Captain Smith's Daily Duties


Matt Gray

My son has a school project dealing with the Titanic. They are to select someone from the Titanic (He chose the Capt.) and write five letters, that their chosen individual, is to have written. Be it to a friend, loved one, etc..
We thought in the Captains letters we would have him write a bit about his daily duties.
Can anyone help, or lead us in the right path in finding out just what were the daily duties of Captain Smith?
Any help would be very appreciated!

K. Gray (Florida)

Captain Edward John Smith had a steward, or "TIGER", named Arthur Paintin. He usually took his meals with him at a table in the First Class Dining Saloon, or in his cabin. He gave his residence as Winn road, Southampton. He had a dog. I don't really know much about what his daily duties would be, but this website has some extenive information about him and his descendants. You can find it in the biography section on here. If you have anymore qusetions, feel free to post. I have several book and videos, on the the videos pertaining only to Captain Smith. Hope your son does well on his project.


The captains daily shipboard routine would appear to be quite a "leisurely" routine.

Apart from checking every department in the ship, from engineering to the kitchens, every morning, his life seems to have been one of total delegation.

The captain did not work on watches (shifts), like his officers and so he appears to have had a good nights sleep (or a good eight hours at any rate) on most days. The captain had total authority over the speed and the course of the ship, but the minutae was left to his subordinate officers. Woe betide any of them who deviated from his instructions.

However, although the duties of navigation could be delegated, the captain of any vessel (then and now) carried awesome responsibility.
Ultimately, the buck stopped with him. If anything went wrong with his ship, even due to an error on the part of one of his officers, it was his responsibility.

To use a contemporary similie, take the case of Commander Scott Waddell of the USS Greenville.

It is interesting to note that White Star Line rules for its commanders stated that if his ship was further than 60 miles from land, in conditions anything other than perfect, then the captain was required to be on the bridge for however long it took for the danger to clear.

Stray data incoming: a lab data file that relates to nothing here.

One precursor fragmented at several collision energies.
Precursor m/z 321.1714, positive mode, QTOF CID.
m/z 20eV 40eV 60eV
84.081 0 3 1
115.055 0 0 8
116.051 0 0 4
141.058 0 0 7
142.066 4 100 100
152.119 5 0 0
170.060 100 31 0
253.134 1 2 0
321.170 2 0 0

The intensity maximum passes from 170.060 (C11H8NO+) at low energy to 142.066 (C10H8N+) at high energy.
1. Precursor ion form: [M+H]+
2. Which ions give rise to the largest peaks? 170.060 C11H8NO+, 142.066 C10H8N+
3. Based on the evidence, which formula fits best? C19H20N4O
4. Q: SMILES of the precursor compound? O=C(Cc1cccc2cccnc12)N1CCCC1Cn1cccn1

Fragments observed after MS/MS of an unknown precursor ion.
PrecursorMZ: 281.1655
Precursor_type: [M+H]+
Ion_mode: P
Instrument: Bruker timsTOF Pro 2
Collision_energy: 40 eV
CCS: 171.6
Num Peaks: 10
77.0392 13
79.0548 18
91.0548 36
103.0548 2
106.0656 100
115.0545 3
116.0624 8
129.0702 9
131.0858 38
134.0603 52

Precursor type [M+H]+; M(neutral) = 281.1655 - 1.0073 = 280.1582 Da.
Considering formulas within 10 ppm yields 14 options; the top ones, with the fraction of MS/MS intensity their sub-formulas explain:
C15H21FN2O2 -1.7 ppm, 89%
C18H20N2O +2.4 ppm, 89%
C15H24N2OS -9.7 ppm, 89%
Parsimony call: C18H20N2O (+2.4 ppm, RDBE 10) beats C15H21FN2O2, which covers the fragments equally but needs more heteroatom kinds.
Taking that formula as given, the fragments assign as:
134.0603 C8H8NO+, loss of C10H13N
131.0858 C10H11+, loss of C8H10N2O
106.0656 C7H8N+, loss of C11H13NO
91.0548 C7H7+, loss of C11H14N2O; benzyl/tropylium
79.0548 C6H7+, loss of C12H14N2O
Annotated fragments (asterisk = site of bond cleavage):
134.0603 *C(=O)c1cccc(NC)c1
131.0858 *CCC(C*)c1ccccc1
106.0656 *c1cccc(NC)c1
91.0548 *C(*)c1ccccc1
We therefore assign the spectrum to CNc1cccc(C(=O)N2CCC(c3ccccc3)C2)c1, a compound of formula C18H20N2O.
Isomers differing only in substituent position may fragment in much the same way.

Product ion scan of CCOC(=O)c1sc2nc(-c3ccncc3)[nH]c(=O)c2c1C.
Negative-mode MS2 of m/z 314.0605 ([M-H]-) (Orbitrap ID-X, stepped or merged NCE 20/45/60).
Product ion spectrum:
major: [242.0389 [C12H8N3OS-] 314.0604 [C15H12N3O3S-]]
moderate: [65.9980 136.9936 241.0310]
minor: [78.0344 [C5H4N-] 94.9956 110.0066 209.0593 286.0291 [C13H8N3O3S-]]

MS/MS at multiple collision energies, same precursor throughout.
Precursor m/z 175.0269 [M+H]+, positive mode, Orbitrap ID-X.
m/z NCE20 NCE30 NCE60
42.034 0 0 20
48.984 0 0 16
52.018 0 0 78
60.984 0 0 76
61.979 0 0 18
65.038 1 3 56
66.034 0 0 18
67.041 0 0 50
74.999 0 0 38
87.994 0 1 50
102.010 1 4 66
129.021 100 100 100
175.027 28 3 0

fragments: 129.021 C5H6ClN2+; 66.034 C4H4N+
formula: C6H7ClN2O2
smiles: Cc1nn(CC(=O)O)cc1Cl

Perhaps this explains Captain Smiths famous remark to Second Officer Lightoller before he turned in on the night of the disaster, asking to be called if things "become doubtful".

When it became apparant that the ship was mortally wounded the captain, true to his station, delegated the loading and lowering of the boats to his senior officers.

His apparant lack of action is seen by some to indicate he was overwhelmed by the magnitude of what was happening and that he had lost all sense of leadership through shock.

Quite the opposite is true. He carried out his final, absolute duty by going down with his ship and he remained its captain to the bitter end.

I hope this helps in some way.


Captain Smith's routine aboard ship, as described above, sounds unlike any Captain's I have ever known. A Captain's duties are broadly stated, but that does not mean he can take liberties with them. In my experience, it is a rare event indeed when a Captain can get more than 4-5 hours' sleep at a stretch. In a large ship of Titanic's size, there is always some matter that requires the Captain's attention. Even more so in a passenger ship, where the Captain is required by tradition and convention to be the social "face" for the Line, in addition to his normal seafaring duties.

A Captain's duties are purposefully stated in broad terms, in order to give the Master the latitude to do the job required of him. Even then, they are not all-inclusive. As for watch-standing...the Captain is not on the watch bill because he is always on watch. I'm serious about that. Can you imagine the responsibility that entails in even the simplest of tasks, like taking a moment to go relieve oneself?

Boxhall gives a good example of how a Captain sometimes fills his time by describing Smith's movements during the latter part of Lightoller's watch and the whole of Murdoch's:

<FONT COLOR="0000FF">16924. You know of none. Was Captain Smith on and off the bridge during your watch? - Frequently.
16925. At what intervals did he come on the bridge? - The first that I remember seeing of Captain Smith was somewhere in the vicinity of 9 o'clock, but from 9 o'clock to the time of the collision, Captain Smith was around there the whole of the time; I was talking to him on one or two occasions.
16926. Were you talking to him on the bridge? - Sometimes in the Officers' chart room and sometimes at his chart room door.

I disagree with the use of the word "leisurely" when describing Captain Smith's routine. His personality and expertise may have been such that he made it appear so, but I can guarantee that his routine during a voyage was anything but.

One thing that should be noted is that officially the captain was not supposed to fraternise with the passengers. In practice and off the record, he was expected to win their patronage by inviting them to dine with him or by other favours.

One thing Captain Smith liked to do was to personally mark the ship's position on the chart when his officers had worked it out.

As Parks says, the captain was always on duty. His day could be very easy but in bad weather he might spend literally days on the bridge, virtually without sleep. If he got things right, nobody said anything. If he stuffed up, the armchair admirals dumped the blame on him. One mistake could end his career. A pity the same rule doesn't apply to the corporate bunglers of today!